Australian Nursing and Midwifery Federation state secretary Elizabeth Dabars said members were seeking orders to fix “alleged contraventions” of their enterprise agreement.
“Our members have been unable to adequately address these breaches with management and have had no option but to seek this high-level application to protect this vulnerable cohort of patients and provide the quality care they deserve,” Dabars said.
“This move is a crucial next step in the right direction and a direct reflection of the advocacy skills of WCH nurses and midwives seeking positive change for their working conditions and most importantly the safety of paediatric patients.”
It comes after frontline WCH doctors yesterday spoke out, saying a chronic lack of resourcing and staffing was putting children’s lives at risk and that urgent action must be taken before “the system fails completely”.
The ANMF said the enterprise agreement breaches related to:
The base staffing requirement of one nurse to three patients at all times
The requirement for the Dedicated Resuscitation Team to include one senior nurse with a recognised emergency nursing qualification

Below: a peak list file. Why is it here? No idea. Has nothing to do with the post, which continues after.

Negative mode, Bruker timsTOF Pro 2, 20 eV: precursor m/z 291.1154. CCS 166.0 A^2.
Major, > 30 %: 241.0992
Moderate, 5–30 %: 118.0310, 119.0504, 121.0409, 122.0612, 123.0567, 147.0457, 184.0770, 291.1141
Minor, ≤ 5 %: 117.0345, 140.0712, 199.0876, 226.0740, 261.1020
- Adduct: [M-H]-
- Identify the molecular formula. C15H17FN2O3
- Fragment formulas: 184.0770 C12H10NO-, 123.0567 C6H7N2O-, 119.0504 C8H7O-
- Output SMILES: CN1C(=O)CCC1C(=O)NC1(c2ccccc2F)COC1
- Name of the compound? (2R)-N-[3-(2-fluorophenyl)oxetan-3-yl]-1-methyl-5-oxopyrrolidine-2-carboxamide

The requirement to maintain a Shift Coordinator in the Emergency Extended Care Unit
The requirement to maintain two Level 2 Registered Nurses on every shift
The requirement to maintain a Mental Health Nurse on every shift.
Treasurer Rob Lucas said he had been advised the Women’s and Children’s Health Network “does not accept the claims made in the ANMF statement”.
“When staffing issues were raised in March this year, I am advised, following discussions between WCHN management and the ANMF, there has been an increase in nursing staff at the WCHN,” he said.
“Given the matter is subject to an application before the SA Employment Tribunal, these issues will need to be resolved in that particular forum.”
A group of emergency department medicos yesterday took the unusual step of publicly voicing their concerns, declaring they’re at their “wits’ end” over a shortage of treatment spaces and medical under-staffing.
They say the WCH paediatric emergency department has just 19 treatment spaces when it should have 32 according to national guidelines and interstate comparisons.
They also say there’s a shortage of 10 full-time training medical officers compared to the average of comparative interstate hospitals.
“Executive are placing all of the clinical risk on the clinicians by leaving the department massively understaffed,” WCH emergency department doctor Davinder Gill said.
“Clinicians are stretched beyond their limit.
“Patients shouldn’t be subjected to this risk.”
The concerned doctors say the situation is “untenable” and are calling on the WCH Board and the Premier to intervene and “fix the situation before it’s too late”.
Premier Steven Marshall yesterday told reporters “we obviously are always reviewing the resources that we have in SA Health”.
“If there are specific issues that need to be addressed then we’re happy to look at them, but I have absolute confidence in the management of the… Women’s and Children’s Local Health Network and also, of course, in their board,” he said.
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